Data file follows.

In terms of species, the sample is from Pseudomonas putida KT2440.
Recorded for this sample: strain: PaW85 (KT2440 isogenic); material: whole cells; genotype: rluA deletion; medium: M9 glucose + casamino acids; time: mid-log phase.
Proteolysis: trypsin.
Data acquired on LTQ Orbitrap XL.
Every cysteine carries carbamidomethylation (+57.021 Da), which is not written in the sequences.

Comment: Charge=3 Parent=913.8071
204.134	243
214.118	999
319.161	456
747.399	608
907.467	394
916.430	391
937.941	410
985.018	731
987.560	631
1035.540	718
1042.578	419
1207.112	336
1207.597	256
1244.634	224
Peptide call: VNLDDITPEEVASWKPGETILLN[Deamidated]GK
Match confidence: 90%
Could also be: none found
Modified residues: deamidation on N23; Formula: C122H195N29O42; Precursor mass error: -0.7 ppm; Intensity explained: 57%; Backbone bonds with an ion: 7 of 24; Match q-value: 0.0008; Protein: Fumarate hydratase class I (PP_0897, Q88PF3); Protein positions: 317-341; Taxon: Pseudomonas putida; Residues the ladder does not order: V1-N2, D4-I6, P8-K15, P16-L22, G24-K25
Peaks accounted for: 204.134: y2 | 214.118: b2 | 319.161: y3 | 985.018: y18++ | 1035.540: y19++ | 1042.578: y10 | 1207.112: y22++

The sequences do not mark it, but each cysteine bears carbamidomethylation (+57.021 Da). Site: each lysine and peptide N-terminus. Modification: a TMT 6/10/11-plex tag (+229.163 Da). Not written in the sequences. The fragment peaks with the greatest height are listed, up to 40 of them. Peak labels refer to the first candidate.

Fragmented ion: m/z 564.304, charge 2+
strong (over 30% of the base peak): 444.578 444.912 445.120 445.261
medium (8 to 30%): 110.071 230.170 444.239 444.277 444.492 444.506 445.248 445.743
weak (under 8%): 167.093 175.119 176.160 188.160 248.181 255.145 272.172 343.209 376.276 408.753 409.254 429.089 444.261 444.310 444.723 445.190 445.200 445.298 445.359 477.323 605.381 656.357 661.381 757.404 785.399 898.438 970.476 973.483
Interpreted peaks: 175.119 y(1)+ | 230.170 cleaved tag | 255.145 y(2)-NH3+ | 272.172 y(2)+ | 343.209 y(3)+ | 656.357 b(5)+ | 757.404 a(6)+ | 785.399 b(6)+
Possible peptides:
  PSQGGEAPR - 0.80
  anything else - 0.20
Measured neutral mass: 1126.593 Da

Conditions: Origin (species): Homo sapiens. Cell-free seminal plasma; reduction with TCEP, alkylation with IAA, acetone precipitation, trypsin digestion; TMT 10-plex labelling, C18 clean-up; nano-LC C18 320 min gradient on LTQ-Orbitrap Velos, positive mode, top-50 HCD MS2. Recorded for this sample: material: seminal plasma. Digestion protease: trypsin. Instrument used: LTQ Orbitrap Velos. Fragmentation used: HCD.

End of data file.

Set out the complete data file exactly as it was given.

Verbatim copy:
In terms of species, the sample is from Pseudomonas putida KT2440.
Recorded for this sample: strain: PaW85 (KT2440 isogenic); material: whole cells; genotype: rluA deletion; medium: M9 glucose + casamino acids; time: mid-log phase.
Proteolysis: trypsin.
Data acquired on LTQ Orbitrap XL.
Every cysteine carries carbamidomethylation (+57.021 Da), which is not written in the sequences.

Comment: Charge=3 Parent=913.8071
204.134	243
214.118	999
319.161	456
747.399	608
907.467	394
916.430	391
937.941	410
985.018	731
987.560	631
1035.540	718
1042.578	419
1207.112	336
1207.597	256
1244.634	224
Peptide call: VNLDDITPEEVASWKPGETILLN[Deamidated]GK
Match confidence: 90%
Could also be: none found
Modified residues: deamidation on N23; Formula: C122H195N29O42; Precursor mass error: -0.7 ppm; Intensity explained: 57%; Backbone bonds with an ion: 7 of 24; Match q-value: 0.0008; Protein: Fumarate hydratase class I (PP_0897, Q88PF3); Protein positions: 317-341; Taxon: Pseudomonas putida; Residues the ladder does not order: V1-N2, D4-I6, P8-K15, P16-L22, G24-K25
Peaks accounted for: 204.134: y2 | 214.118: b2 | 319.161: y3 | 985.018: y18++ | 1035.540: y19++ | 1042.578: y10 | 1207.112: y22++

The sequences do not mark it, but each cysteine bears carbamidomethylation (+57.021 Da). Site: each lysine and peptide N-terminus. Modification: a TMT 6/10/11-plex tag (+229.163 Da). Not written in the sequences. The fragment peaks with the greatest height are listed, up to 40 of them. Peak labels refer to the first candidate.

Fragmented ion: m/z 564.304, charge 2+
strong (over 30% of the base peak): 444.578 444.912 445.120 445.261
medium (8 to 30%): 110.071 230.170 444.239 444.277 444.492 444.506 445.248 445.743
weak (under 8%): 167.093 175.119 176.160 188.160 248.181 255.145 272.172 343.209 376.276 408.753 409.254 429.089 444.261 444.310 444.723 445.190 445.200 445.298 445.359 477.323 605.381 656.357 661.381 757.404 785.399 898.438 970.476 973.483
Interpreted peaks: 175.119 y(1)+ | 230.170 cleaved tag | 255.145 y(2)-NH3+ | 272.172 y(2)+ | 343.209 y(3)+ | 656.357 b(5)+ | 757.404 a(6)+ | 785.399 b(6)+
Possible peptides:
  PSQGGEAPR - 0.80
  anything else - 0.20
Measured neutral mass: 1126.593 Da

Conditions: Origin (species): Homo sapiens. Cell-free seminal plasma; reduction with TCEP, alkylation with IAA, acetone precipitation, trypsin digestion; TMT 10-plex labelling, C18 clean-up; nano-LC C18 320 min gradient on LTQ-Orbitrap Velos, positive mode, top-50 HCD MS2. Recorded for this sample: material: seminal plasma. Digestion protease: trypsin. Instrument used: LTQ Orbitrap Velos. Fragmentation used: HCD.